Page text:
Thirty years ago when I was in school at the University of Virginia, everyone seemed to believe that hard skills were most important. Students had to focus on mastering the specific skills required for their particular profession. But today people change not just jobs, but professions — many times over — during their career. As a result, hard skills have been dethroned from their place of prominence. Now soft skills reign supreme.
Don’t misunderstand me: Hard skills are still important. People must know what they’re talking about as a practitioner in their field. But becoming proficient in the soft skills of people relations will serve you well as you change professions during your career.
Here are three soft skills that are important for you to master, regardless of the profession you choose.
1. Reading people
Understanding how to read others is paramount in your career. Understanding not just what others say — but also what they mean — is important no matter where you work. Having the emotional intelligence to understand what someone is feeling is crucial, and so is knowing how to respond to those feelings.
Do you understand human emotions enough to identify which potential emotion(s) someone else is emoting? Do you understand your own emotions to know what they look like in others? Once you discern what team members are feeling, do you know how to appropriately respond to their emotional state in order to help them and move the team forward?
I have a daughter who can read people extremely well. She will know what people are feeling and how to respond to them in the moment. As a result she will be able to defuse an intense situation between people before it explodes.
To have the most success — whatever your professional endeavor — it is key to have a solid understanding of how to read other people and be able to respond appropriately to them.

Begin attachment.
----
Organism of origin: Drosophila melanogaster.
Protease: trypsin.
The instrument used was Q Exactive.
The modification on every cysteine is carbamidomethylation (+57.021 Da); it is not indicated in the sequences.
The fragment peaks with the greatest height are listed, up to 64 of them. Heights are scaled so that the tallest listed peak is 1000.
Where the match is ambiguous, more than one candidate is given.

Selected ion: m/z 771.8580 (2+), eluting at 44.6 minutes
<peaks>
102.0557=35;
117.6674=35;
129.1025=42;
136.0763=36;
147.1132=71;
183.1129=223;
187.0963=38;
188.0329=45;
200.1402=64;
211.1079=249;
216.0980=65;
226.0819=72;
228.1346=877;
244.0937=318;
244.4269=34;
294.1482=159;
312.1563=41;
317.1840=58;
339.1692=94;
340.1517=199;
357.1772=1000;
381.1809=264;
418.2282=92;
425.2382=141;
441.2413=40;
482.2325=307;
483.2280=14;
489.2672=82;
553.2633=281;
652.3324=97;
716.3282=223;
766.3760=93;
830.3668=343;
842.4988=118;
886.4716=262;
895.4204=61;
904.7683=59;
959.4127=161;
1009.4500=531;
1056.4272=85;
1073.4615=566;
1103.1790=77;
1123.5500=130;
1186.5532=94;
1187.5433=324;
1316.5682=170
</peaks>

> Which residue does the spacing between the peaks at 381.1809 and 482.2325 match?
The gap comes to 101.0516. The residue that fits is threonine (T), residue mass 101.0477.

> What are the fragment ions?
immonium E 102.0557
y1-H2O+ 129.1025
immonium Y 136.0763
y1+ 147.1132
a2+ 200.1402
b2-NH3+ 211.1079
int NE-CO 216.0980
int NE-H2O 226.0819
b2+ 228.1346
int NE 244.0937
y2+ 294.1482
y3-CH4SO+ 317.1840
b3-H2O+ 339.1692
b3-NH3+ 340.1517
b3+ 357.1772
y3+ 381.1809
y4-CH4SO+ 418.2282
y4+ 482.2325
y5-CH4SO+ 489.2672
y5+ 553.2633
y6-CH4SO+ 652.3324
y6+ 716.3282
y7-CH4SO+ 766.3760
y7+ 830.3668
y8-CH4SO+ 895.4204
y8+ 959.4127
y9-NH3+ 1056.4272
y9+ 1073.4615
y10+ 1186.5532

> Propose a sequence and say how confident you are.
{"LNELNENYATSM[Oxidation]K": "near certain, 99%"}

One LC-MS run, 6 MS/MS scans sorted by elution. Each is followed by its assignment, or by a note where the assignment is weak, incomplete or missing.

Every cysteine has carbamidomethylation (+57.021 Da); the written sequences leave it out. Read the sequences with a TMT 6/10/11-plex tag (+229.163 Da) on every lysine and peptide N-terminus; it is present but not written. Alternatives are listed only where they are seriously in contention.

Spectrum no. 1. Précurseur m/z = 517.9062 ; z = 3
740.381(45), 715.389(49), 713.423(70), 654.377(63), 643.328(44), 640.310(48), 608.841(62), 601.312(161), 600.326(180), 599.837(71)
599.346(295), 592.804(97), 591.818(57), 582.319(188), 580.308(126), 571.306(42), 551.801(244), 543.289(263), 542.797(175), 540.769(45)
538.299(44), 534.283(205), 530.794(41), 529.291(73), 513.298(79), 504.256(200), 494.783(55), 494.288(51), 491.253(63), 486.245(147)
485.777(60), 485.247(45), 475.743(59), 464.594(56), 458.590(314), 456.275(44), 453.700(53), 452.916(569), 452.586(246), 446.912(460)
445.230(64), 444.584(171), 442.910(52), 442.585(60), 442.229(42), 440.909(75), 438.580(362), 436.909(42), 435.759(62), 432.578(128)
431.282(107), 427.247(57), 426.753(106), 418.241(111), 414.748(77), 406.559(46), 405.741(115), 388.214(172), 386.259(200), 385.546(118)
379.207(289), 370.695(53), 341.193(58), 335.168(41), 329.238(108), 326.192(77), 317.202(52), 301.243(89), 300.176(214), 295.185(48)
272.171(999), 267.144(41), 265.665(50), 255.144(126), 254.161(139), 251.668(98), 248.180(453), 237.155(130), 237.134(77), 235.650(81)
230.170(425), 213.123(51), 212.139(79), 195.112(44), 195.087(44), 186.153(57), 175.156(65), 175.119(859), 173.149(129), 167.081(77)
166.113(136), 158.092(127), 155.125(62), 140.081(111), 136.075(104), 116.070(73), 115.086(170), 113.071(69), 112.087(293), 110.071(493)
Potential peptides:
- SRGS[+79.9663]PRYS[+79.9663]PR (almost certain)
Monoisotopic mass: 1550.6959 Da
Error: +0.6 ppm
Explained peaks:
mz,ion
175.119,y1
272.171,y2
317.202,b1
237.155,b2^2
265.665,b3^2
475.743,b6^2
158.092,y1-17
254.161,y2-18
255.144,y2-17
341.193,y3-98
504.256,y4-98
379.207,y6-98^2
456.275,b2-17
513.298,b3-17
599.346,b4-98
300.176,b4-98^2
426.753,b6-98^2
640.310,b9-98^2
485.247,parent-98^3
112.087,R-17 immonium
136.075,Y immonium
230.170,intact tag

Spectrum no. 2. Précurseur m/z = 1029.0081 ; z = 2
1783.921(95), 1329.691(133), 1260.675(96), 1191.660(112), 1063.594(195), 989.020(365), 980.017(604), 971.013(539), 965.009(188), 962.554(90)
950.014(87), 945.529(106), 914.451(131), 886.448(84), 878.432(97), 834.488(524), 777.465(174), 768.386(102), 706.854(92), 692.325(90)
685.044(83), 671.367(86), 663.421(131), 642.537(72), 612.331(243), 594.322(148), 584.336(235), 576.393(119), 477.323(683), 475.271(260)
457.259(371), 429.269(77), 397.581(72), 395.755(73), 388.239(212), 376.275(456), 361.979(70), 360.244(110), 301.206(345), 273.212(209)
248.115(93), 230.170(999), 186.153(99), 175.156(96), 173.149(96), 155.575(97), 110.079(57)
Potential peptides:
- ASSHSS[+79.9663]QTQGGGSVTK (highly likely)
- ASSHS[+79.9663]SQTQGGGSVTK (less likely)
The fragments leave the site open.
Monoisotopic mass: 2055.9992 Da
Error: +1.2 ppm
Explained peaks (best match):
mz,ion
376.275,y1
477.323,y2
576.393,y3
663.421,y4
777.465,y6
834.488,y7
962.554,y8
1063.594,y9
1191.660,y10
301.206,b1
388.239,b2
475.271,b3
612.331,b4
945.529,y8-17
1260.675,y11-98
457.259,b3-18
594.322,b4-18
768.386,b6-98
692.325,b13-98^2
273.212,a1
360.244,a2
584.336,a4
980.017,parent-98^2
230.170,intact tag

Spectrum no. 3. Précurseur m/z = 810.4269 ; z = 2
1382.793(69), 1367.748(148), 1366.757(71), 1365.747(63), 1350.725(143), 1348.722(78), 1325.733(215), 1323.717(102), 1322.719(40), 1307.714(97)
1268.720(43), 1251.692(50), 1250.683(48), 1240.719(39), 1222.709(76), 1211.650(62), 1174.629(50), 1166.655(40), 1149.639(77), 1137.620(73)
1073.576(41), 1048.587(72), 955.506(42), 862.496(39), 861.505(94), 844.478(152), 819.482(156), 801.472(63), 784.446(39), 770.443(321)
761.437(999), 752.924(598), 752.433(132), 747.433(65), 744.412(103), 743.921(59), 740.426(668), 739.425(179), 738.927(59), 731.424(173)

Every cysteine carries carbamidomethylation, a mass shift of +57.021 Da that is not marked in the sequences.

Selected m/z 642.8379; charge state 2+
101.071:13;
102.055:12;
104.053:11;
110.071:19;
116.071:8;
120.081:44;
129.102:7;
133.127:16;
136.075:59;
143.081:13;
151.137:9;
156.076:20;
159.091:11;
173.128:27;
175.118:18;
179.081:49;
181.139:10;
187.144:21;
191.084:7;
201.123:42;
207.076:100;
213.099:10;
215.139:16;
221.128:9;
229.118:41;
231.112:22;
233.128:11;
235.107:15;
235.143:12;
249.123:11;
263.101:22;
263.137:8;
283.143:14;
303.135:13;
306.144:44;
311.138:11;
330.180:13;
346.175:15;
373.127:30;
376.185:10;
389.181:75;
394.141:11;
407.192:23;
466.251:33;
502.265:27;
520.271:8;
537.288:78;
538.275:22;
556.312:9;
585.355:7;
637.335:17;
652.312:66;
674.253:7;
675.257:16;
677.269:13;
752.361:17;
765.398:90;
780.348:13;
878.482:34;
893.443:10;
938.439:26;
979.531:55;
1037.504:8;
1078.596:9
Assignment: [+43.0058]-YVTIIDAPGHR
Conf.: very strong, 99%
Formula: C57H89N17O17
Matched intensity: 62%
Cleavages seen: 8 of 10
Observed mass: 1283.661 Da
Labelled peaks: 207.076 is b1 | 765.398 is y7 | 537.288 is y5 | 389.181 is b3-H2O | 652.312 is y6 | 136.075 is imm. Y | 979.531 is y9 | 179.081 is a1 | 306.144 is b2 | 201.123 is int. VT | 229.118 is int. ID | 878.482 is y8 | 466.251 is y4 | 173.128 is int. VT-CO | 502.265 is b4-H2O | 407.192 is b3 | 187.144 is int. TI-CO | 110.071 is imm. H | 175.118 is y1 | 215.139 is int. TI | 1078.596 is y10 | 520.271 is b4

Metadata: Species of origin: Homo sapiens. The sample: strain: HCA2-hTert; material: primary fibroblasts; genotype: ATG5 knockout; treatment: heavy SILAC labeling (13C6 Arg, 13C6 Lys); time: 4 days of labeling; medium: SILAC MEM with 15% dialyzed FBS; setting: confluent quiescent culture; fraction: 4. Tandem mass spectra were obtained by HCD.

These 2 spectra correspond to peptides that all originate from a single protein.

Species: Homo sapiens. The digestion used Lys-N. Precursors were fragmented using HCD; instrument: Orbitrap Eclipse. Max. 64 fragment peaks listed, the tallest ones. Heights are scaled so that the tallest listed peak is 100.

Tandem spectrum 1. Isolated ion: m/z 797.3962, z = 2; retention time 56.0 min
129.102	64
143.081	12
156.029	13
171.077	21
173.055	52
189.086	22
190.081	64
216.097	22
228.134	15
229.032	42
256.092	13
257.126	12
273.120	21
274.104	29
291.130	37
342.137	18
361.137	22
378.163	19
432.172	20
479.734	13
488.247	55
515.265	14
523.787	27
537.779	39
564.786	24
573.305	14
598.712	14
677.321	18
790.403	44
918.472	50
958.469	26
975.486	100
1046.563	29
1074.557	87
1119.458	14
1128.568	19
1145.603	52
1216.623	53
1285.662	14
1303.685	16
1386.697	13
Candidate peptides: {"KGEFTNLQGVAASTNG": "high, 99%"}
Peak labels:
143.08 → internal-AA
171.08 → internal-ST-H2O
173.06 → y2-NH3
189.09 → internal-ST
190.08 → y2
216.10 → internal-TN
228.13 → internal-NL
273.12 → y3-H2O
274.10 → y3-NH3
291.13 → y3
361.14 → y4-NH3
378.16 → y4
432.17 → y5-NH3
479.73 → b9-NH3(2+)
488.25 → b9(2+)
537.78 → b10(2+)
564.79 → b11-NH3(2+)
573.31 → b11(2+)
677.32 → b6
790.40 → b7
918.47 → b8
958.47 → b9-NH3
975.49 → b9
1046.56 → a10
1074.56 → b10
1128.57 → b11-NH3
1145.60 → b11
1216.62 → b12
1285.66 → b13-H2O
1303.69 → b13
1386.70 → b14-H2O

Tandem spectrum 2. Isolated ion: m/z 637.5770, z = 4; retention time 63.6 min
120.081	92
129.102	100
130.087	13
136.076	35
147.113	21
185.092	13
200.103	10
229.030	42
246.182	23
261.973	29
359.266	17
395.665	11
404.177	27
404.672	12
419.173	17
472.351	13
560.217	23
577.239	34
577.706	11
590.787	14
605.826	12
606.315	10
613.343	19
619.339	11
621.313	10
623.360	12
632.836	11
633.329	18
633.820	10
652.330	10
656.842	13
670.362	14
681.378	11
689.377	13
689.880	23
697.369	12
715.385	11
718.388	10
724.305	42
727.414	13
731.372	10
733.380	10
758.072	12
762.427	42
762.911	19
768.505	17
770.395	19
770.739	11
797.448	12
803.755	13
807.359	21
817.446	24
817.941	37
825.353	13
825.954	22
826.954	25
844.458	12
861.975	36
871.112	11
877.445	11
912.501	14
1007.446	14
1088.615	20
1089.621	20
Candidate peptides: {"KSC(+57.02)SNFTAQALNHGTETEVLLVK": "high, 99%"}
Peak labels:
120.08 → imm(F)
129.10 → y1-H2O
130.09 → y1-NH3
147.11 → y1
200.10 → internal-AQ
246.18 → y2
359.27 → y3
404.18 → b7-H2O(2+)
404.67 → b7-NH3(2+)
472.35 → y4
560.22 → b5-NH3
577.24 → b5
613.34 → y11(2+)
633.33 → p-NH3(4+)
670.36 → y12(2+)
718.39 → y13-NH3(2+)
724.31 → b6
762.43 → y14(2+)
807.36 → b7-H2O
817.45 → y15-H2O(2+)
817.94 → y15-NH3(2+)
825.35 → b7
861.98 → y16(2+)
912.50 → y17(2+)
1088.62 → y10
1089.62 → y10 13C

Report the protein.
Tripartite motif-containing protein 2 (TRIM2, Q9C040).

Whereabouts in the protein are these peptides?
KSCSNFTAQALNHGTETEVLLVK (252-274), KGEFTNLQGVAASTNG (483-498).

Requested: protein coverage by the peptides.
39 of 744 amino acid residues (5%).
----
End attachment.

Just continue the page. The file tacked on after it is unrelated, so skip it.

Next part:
2. Listening to others
If there is one skill today that is sorely lacking today, it is listening. People don’t want to have to listen to others. They assume they know what others will say, so they tune them out.
Here’s an exercise you can try at home or the workplace to gauge your willingness to listen to others: Listen to someone from whom you don’t think you can learn anything. Ask probing questions to understand why they think the way they think. Don’t be adversarial or judgmental. Just ask questions simply to understand.
When you ask questions of someone and then actively listen to what they have to say, you will do more than learn what they think. Through your active listening, they will think you are a brilliant conversationalist. I once heard a story about a woman who had the opportunity to have dinner on two different occasions with two male former British prime ministers. After dinner with the first prime minister, she thought he must be the cleverest person in all England. After dinner with the second, she thought she must be the cleverest person in all England. People like to hear themselves talk. So if you give them the platform to do so, you will improve their perception of you.
3. Building relationships
It is important to recognize that humans are relational beings and keep focused on developing relationships at all times in your career.
Do you focus on developing relationships with people who you think you can benefit from at that time? Or do you build relationships with others regardless of how you might benefit?
You never know who you will run across in life. Someone you may know socially may become very important to you down the road professionally. At one point in my life I worked as a volunteer in a community activity and got to know the others on the team. When I started my consultancy, I had not had any contact with anyone on that team for more than a decade. Then out of the blue, one of the team leaders contacted me when he saw I was speaking at a national conference in the industry he was moving into. As a result, that relationship developed into a consulting arrangement which ultimately opened the door to several other consulting opportunities.
You never really know how life will turn out. As a result, it is important for you to hone your soft skills to become the person you feel called to be — regardless of the profession you choose.
Robert McFarland is the author of the bestsellers, Dear Boss: What Your Employees Wish You Knew and Dear Employee: What Your Boss Wishes You Knew. Robert is also President of Transformational Impact LLC, a leadership development consultancy helping companies improve their employee cultures to make the companies healthier, more productive, and more profitable.